Examples could be if your neighbour is playing loud music in a way which interferes with your peace and quiet or if large numbers of people are gathered outside or near your property, be it your home or your business and are causing you alarm or distress. More serious cases might be theft and vandalism but these could also theoretically lead to a criminal prosecution.

What is an anti-social behaviour order or ASBO?

An ASBO is a civil order made against a person who is shown to have engaged in some type of the aforementioned behaviour. In Britain they were introduced under the government of Tony Blair in the late 90s as a way in which to address minor yet significant incidents that would not ordinarily see criminal prosecutions.

ASBOs typically lay down certain terms and conditions. For example if your neighbour is indeed playing loud music and an ASBO is issued they would be prohibited from doing so. Breaching the terms of an ASBO could lead to a criminal prosecution.

What is their history in Ireland?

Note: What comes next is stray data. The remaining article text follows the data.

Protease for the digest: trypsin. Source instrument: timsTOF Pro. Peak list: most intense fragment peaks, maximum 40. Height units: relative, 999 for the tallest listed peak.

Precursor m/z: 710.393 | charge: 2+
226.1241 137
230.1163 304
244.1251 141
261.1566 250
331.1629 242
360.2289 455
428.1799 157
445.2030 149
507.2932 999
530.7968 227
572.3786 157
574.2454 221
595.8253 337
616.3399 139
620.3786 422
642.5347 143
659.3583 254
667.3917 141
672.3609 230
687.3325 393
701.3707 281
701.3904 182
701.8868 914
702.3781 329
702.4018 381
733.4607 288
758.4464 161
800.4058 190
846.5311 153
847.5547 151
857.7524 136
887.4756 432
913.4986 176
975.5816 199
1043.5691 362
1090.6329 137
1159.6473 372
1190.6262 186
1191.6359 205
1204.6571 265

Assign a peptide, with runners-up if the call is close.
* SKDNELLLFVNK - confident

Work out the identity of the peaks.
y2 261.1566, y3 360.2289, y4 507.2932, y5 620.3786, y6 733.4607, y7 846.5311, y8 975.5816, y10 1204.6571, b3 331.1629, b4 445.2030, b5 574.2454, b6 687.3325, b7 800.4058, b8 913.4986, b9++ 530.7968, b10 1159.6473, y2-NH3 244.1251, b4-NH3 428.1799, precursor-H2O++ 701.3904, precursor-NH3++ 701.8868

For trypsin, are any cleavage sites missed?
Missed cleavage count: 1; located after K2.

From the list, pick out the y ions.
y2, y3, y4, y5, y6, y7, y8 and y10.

The introduction of ASBOs were part of the Criminal Justice Act,2006, introduced by the then Justice Minister Michael McDowell. The legislation offered different procedures for how orders are handed down to children and adults. The provisions of the Criminal Justice Act set out an incremental approach to addressing anti-social behaviour with an ASBO considered to be a measure of last resort.

At the time of their introduction there was widespread criticism of them from the likes of the Irish Penal Reform Trust (IPRT) and children’s interest groups such as the Children’s Rights Alliance and Youth Work Ireland. Their concern was that ASBOs would be handed out left, right and centre.